As alluded to earlier in the article, today’s market is not in balance. There is not enough product available for the demand. There are not enough retail locations to support the demand.
Ever wonder why there are so many grocery stores? Because buyers will not drive 25 miles to get a gallon of milk cheaper or save 10 percent on a pound of hamburger. In fact, research indicates that the average person will not go more than seven miles from the store they currently shop at to see if they can get better prices elsewhere. In the current retail marijuana market, if you are lucky enough to actually have an open location and can get a good mix of products, you have the luxury of being able to have prices 15-20 percent higher now than you could if there was competition in your marketing area. Take advantage of this, but don’t take advantage of your customers — yes, it’s a fine line.
Ghost shopping is an excellent way to gather data, do market research and maximize gross margin dollars. You need to ghost shop for a couple of reasons. First and foremost, your competition is ghost shopping you. And second, because we recognize that each category of goods fits differently into pricing strategies. Dried flowers are different than edibles, which are different than infused drinks, paraphernalia, etc.
Be smart about the ghost shopping (even though it is not illegal). Use several friends of the company to shop specific product groups and get actual prices. Go to shops that are direct competitors and ones that are outside your marketing area. Finds shops that are not competitors and have discussions on pricing (not price fixing) to see if trends are happening — not just in retail sales, but acquisition costs as well. Find out what strains are most popular and what an “average sale” is. Find out where the more popular strains are being procured. If possible, find out what demographic group is buying the various strains. God gave you two ears and one mouth – use them in that ratio. Ask lots of questions – listen to the answers.
In the next article, we will get back to costs of doing business so we will focus on advertising, and how to measure the effectiveness of advertising. This author has not been impressed with the statistical accuracy the advertisers provide on effectiveness and increased market share obtained via increased advertising. (Ever wonder why you cannot stop a subscription even if you are not paying for the magazine? Because magazines establish their adverting rates on circulation, and not necessarily how many people read the publication.)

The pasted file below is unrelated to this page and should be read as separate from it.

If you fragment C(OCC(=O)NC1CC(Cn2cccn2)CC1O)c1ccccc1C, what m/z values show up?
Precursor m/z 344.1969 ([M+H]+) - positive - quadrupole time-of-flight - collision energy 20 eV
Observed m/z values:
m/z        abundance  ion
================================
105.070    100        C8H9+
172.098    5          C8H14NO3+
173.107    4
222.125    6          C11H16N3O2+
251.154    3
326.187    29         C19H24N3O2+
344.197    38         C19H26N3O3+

Knowing where potential new customers are getting their information is going to be very important when new locations are opened. You should expect location loyalty if you can provide customers a comfortable atmosphere and an educating environment.
These potential patrons have lots to learn and you should be the source of that education. Price sensitivity will be minimized by the comfort/education factor. In fact, during the last four months that I have been researching advertising effectiveness in the marijuana market, I have found that advertising expenditures need to be two to three times higher than we find in the Risk Management Association guidelines due to the newness of the market and the undefined user description. Therefore, advertising needs to be addressed early in the introduction stage.
Watching market changes in the areas identified in the section on pricing will make you more sensitive to pricing issues and better prepared to capture additional margins. Getting set up for instant changes by grouping your products by category makes you a leader and not a follower when it comes to pricing.
Interesting times are here. But with the lower number of retail establishments hitting the market on the timetable expected, the intelligent retailer, armed with a pricing strategy that can quickly react to the changes taking place, will have the best chance of success. Having a pricing strategy ready that reflects changes in the market will have value, no matter what stages the market is in. Be prepared.
Miles Stover is the founder and president of Turnaround, Inc. and TurnRight, Inc. For more than three decades, he has worked hands-on with organizations from start-ups to Fortune 100 companies in a variety of roles.